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Will working from home cause more data leaks?

Redactie Xafax Redactie Xafax

The old familiar office as a social meeting place and working from home as the new normal? This view on working from home is increasingly shared by experts in the field of employment. One thing is certain: working from home more often means that we will increasingly discuss, share, email and chat things online. How does this actually work with privacy-sensitive information - and how do you prevent a cascade of data leaks by home workers in 'the new normal'? Experts warn of an exponential increase in data breaches in 2020. Reason to worry?

Working from home the 'new normal', even after COVID-19
Shaping a practically executable vision of a possible new work reality in the short, medium and long term is the order of the day for many organizations, and that is quite a task. With the arrival of increasingly better internet, a major traffic jam problem in the Netherlands and working in 'the cloud', it is actually more than logical that we are working from home more and more often. We already made extensive use of this in the Netherlands before the Corona crisis. The Netherlands is therefore the largest home-working country in Europe (14.0 percent sometimes work from home). After the Netherlands, Finland is the most enthusiastic country to work from home with 13.3 percent, followed by Luxembourg (11.0 percent), Austria (10.0 percent) and Denmark (7.8 percent). This is evident from figures from Eurostat, the EU's European statistical office.

More and more organizations such as Twitter, Google, but also Dutch companies - often technology companies - such as MessageBird, even have a policy in which working from home has become the norm. The Coronavirus gave them that final push. It is expected that more and more organizations will follow suit, even after the COVID-19 pandemic. And there lies a major challenge in preventing a data breach or the unsafe sharing of privacy-sensitive information.

Video calling, sharing documents, signing online, chatting and emailing. Is that safe?
The work-from-home trend comes with significant challenges for information security officers, CISOs and CIOs of organizations. Because everything we did in the office before the Coronavirus, we now discuss online via video calling or email. And then hackers know too.

While we are increasingly protecting ourselves against hackers and attacks from outside, the greatest danger often lies with our own employees. In 2019, 87 percent (!) of data breaches were caused by our own employees. Often unconsciously. In many cases, sensitive information was shared via insecure email, data was sent to the wrong recipient, with an incorrect attachment, or accidentally cc'd all recipients instead of bcc'd. These same employees are not that concerned about data leakage or privacy.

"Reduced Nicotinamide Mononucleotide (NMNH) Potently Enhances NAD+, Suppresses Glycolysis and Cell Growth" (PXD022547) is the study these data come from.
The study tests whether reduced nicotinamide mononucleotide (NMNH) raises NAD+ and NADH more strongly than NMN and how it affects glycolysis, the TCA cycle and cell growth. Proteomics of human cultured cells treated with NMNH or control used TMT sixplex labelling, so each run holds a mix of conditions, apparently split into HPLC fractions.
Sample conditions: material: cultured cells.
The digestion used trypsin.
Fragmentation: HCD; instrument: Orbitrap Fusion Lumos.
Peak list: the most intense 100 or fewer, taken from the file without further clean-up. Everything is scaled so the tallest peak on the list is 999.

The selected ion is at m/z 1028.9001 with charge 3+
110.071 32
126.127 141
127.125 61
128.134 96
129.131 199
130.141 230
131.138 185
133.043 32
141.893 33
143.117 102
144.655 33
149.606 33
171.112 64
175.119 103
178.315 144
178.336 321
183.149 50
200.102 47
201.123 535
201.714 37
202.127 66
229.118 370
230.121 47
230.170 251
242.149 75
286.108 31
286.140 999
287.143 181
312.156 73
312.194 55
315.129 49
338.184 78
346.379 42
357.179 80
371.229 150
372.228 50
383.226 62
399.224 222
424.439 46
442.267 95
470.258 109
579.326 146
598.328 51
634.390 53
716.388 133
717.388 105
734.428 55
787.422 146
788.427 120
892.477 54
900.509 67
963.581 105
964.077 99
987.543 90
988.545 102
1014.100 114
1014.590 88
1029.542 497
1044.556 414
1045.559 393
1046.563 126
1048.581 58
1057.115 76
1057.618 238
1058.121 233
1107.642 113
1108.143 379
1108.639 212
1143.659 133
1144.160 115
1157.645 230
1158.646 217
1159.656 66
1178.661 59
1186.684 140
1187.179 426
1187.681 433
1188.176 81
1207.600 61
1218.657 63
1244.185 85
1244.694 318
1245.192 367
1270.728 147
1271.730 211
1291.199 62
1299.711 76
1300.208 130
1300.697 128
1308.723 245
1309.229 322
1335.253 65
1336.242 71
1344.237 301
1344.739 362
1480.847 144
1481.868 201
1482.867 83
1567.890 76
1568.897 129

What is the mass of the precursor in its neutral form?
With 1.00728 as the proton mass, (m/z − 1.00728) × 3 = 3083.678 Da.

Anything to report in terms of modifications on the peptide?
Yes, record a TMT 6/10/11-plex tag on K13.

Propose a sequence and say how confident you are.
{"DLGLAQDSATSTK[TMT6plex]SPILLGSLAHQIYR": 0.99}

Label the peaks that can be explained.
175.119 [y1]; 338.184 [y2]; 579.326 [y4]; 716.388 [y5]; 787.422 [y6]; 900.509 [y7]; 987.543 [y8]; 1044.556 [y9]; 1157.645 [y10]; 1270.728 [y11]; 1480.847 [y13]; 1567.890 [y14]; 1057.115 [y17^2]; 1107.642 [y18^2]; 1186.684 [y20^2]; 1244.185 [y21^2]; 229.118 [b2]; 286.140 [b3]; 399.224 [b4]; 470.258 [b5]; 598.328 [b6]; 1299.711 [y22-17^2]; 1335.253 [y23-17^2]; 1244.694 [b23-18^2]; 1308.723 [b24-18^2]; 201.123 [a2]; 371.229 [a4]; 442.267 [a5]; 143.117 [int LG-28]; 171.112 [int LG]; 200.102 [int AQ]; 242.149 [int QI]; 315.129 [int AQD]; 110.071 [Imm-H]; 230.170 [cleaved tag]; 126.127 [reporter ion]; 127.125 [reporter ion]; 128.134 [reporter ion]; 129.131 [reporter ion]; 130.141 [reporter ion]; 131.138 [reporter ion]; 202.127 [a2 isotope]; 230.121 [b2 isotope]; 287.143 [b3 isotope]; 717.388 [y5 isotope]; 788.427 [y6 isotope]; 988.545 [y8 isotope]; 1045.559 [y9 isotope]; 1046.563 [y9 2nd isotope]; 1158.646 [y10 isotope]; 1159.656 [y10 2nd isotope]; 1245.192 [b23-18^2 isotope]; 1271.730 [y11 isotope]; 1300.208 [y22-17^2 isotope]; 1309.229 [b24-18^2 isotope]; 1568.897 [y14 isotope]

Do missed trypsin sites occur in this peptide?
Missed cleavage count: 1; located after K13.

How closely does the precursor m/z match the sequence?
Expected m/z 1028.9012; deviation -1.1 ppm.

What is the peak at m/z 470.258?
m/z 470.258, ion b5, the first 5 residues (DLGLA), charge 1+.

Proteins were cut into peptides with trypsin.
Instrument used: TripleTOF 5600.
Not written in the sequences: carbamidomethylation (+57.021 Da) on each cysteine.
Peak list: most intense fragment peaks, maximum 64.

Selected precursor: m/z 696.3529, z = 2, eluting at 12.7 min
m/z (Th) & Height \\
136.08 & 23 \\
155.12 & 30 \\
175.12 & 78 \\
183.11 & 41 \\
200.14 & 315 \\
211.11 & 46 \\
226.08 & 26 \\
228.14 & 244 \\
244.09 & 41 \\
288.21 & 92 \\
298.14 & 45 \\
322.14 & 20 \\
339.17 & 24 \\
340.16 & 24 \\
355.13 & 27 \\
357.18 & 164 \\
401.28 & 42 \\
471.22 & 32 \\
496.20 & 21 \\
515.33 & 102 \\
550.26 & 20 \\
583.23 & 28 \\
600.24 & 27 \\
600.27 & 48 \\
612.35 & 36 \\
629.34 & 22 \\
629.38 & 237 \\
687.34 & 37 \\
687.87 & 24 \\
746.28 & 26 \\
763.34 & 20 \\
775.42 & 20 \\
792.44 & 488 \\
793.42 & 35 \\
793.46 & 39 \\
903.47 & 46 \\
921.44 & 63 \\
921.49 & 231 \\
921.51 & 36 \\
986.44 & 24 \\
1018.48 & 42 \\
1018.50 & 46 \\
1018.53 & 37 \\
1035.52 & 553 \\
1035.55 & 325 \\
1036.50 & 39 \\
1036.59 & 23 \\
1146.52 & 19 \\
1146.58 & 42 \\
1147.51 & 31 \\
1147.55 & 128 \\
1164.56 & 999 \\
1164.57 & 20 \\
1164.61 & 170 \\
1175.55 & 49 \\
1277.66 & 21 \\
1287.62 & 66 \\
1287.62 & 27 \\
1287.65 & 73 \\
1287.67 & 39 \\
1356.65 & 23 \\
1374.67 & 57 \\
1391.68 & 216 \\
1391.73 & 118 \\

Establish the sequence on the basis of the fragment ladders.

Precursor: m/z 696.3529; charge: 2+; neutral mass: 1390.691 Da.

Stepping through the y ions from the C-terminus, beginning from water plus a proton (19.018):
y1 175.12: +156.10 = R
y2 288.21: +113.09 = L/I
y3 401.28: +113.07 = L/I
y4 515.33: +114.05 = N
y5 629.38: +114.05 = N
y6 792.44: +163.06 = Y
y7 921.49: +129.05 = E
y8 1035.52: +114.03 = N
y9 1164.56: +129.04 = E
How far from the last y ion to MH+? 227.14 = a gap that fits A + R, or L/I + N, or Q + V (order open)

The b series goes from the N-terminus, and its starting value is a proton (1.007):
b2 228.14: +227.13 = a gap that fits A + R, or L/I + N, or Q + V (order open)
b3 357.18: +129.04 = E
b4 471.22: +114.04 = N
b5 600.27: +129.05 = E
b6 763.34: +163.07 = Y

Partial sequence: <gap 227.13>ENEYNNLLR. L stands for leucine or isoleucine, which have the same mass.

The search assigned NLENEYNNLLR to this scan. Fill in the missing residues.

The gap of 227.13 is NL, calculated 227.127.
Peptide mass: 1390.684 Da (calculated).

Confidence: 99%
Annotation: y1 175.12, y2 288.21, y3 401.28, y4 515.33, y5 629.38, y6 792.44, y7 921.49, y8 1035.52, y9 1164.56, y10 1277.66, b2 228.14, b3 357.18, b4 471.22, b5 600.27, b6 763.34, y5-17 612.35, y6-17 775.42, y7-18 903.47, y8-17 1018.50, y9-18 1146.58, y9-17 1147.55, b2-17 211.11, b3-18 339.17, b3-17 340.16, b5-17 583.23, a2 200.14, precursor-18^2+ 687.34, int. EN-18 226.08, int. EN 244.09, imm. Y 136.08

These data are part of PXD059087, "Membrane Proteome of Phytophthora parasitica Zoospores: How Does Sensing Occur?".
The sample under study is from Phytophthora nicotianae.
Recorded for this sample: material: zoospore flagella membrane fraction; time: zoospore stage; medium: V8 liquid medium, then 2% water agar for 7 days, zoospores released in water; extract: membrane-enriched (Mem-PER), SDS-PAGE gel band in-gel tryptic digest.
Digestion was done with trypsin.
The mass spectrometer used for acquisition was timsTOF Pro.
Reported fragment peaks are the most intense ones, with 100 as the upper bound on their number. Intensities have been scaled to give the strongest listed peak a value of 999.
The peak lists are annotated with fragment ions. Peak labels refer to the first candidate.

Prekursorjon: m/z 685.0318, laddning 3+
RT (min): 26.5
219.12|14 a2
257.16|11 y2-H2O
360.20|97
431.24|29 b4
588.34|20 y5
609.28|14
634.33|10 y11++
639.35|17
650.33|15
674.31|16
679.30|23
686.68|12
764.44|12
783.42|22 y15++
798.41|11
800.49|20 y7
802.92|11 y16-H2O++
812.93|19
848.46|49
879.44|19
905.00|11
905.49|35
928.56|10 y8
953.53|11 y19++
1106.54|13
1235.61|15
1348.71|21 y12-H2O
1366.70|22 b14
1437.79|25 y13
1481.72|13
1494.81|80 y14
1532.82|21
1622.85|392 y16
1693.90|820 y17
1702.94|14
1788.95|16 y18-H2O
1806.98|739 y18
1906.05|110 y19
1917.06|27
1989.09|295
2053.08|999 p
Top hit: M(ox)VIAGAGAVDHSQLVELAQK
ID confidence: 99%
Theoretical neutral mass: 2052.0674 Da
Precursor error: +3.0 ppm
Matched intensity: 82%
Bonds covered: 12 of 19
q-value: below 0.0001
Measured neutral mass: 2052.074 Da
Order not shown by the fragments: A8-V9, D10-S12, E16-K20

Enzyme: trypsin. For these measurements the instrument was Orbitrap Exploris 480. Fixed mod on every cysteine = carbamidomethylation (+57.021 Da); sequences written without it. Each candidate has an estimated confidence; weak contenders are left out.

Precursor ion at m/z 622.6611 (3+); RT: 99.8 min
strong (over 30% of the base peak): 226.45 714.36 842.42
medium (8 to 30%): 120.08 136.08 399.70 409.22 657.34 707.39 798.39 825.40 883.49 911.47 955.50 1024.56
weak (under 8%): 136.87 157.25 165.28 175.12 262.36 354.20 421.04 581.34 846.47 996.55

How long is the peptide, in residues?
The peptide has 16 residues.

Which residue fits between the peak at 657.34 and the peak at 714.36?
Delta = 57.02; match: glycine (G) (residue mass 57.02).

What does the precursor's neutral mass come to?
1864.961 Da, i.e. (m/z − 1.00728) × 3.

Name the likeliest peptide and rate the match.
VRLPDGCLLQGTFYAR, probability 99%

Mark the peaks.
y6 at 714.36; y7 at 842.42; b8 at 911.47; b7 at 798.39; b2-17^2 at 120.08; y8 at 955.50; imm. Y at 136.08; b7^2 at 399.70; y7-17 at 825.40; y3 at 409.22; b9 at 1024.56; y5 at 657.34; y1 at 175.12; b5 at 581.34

Reason for concern: “Prevent data leaks from home workers!”
Only 9 percent of Dutch people are concerned about a data breach or cyber attack if they work from home. This is evident from the recently published figures of the Unisys Security Index 2020. Concerns about internet security fell by 32 percent. In addition, concerns about hacking and computer viruses have also decreased significantly: 23 percent of respondents are still concerned about this, compared to 45 percent in 2019.

The combination of many home workers who are not concerned about data leakage and the increase in the sharing of privacy-sensitive data is worrying. Fortunately, many data leaks can often be prevented with the implementation of a secure communication platform (including software for secure e-mailing, secure file sharing, etc.), clear internal regulations and - not to forget - awareness.

Does your organization need help optimizing its online infrastructure? Or are you and your employees increasingly working from home these days, without being properly informed of the risks? For no-obligation advice, please contact us on 072 750 1800 or email .

Source: Computable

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